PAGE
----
The College’s drama courses also explore self-presentation as a way of empowering the students. “They need the space to be themselves but also they need to understand that your ‘self’ changes according to the space that you are in. We teach students how to centre and be strong in themselves. This is the kind of thing that can help you throughout your life, whether you have a career in drama or not.”

The drama curriculum – a fine judgement
The courses take on a wide variety of students – some have been drama enthusiasts for years, taking part in lots of performances. Others have had almost no experience of theatre.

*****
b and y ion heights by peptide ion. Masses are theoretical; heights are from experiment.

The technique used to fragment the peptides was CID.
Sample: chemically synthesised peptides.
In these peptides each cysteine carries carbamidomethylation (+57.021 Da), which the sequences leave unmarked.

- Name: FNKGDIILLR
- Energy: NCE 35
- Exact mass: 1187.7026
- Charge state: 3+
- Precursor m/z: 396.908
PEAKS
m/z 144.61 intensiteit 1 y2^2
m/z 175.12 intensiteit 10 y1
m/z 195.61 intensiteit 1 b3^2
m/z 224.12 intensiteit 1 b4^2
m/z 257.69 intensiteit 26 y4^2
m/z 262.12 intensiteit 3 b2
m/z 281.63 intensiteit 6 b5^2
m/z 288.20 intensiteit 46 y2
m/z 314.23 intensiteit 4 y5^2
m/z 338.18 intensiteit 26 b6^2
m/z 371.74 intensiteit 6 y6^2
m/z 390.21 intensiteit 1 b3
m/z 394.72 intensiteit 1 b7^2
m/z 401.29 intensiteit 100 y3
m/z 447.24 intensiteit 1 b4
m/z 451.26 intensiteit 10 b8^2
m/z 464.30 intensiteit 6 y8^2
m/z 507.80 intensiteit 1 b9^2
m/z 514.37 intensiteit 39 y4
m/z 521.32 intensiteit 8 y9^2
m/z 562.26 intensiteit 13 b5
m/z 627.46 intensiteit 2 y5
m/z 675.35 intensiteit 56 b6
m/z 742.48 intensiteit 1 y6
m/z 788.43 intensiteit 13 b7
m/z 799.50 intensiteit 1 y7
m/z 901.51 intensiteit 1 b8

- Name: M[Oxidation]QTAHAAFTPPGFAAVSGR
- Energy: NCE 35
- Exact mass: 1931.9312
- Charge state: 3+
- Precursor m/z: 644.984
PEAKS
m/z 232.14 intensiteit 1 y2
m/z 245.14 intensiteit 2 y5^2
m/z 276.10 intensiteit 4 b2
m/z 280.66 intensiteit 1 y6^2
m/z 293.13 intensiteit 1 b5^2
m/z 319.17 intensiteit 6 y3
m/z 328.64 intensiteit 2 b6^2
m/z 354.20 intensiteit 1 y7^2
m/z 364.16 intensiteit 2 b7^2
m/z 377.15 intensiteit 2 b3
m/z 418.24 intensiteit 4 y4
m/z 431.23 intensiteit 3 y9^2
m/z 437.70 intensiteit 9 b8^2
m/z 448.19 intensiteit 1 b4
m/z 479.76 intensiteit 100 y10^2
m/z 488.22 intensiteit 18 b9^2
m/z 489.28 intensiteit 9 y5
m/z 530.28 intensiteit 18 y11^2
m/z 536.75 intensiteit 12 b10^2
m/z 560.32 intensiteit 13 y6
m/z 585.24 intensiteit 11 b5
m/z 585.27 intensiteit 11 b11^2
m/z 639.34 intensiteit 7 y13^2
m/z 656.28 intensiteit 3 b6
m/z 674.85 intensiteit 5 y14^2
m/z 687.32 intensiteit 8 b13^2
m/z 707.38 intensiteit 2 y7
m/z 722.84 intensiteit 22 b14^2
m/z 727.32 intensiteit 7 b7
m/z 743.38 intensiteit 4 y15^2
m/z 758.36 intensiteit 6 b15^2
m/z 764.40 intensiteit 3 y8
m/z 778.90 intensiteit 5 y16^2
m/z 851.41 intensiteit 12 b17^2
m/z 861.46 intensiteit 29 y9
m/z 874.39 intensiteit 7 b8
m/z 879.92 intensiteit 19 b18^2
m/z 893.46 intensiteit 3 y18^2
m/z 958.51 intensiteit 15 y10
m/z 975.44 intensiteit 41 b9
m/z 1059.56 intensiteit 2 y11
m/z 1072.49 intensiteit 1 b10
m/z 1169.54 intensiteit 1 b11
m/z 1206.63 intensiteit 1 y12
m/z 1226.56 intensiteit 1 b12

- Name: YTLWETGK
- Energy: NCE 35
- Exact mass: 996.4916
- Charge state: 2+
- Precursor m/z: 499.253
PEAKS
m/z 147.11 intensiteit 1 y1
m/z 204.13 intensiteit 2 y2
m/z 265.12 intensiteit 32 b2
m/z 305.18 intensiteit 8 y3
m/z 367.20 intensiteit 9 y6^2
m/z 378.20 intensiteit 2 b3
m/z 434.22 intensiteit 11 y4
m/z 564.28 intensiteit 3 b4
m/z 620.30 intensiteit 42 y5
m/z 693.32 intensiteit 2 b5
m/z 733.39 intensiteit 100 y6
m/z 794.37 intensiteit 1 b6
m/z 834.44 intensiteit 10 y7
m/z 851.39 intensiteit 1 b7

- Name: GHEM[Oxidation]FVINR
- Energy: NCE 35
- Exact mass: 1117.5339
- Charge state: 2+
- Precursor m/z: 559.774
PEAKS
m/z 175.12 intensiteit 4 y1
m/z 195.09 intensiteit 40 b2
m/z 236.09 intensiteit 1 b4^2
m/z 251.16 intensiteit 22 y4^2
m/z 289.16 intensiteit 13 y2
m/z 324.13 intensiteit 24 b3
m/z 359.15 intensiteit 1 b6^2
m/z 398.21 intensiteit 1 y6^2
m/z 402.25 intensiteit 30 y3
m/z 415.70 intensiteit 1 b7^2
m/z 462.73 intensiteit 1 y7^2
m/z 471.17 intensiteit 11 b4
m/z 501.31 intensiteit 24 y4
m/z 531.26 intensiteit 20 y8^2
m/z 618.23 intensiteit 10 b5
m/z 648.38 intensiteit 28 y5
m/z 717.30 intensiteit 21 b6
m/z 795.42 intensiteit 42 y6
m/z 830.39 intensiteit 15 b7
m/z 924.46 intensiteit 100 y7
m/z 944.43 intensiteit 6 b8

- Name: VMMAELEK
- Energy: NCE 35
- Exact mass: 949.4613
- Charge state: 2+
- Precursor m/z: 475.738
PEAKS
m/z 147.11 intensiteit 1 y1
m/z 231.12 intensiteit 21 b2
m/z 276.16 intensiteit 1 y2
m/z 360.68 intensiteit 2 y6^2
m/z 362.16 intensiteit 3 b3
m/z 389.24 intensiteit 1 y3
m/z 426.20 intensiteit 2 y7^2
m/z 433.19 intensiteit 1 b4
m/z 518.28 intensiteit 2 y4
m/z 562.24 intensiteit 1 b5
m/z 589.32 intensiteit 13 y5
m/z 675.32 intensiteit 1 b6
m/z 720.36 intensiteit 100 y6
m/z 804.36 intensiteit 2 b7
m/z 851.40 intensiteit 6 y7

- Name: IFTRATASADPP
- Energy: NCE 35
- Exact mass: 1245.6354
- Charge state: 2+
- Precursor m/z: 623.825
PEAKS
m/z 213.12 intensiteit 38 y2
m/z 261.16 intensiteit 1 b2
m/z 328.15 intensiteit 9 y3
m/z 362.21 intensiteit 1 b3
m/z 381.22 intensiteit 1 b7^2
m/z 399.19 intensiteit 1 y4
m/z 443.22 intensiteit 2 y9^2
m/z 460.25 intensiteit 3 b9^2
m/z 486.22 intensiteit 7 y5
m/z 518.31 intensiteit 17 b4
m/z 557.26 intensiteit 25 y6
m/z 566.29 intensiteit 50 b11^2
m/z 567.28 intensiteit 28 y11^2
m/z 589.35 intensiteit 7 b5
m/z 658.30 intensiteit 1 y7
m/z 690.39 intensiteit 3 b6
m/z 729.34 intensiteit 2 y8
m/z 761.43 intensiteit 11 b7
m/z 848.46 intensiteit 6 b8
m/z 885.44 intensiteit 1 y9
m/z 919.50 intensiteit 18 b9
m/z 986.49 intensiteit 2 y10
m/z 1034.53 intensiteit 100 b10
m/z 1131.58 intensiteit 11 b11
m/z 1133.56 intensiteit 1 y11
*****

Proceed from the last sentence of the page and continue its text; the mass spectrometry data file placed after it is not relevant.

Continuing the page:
“We try to give students what they need rather than what they want,” Damien says. “It’s a fine judgement; you don’t want a hidden or assumed curriculum. It would be easy to let the students carry on doing what they know and like – ‘Bugsy Malone’, ‘Grease’, ’The Little Shop of Horrors’ and so on. So we give them new challenges – anything from ancient Greek drama to contemporary playwrights.

“The studio is a way to explore difficult things, but there is so much that is dangerous in the world – the studio is also a place where the students can discover beauty, redemption and light because that is what is often missing from the students’ lives. All this makes teaching drama a wonderful job.”

Damien in rehearsal for the summer 2013 production of Hard Times.

Damien in rehearsal for ‘Hard Times’.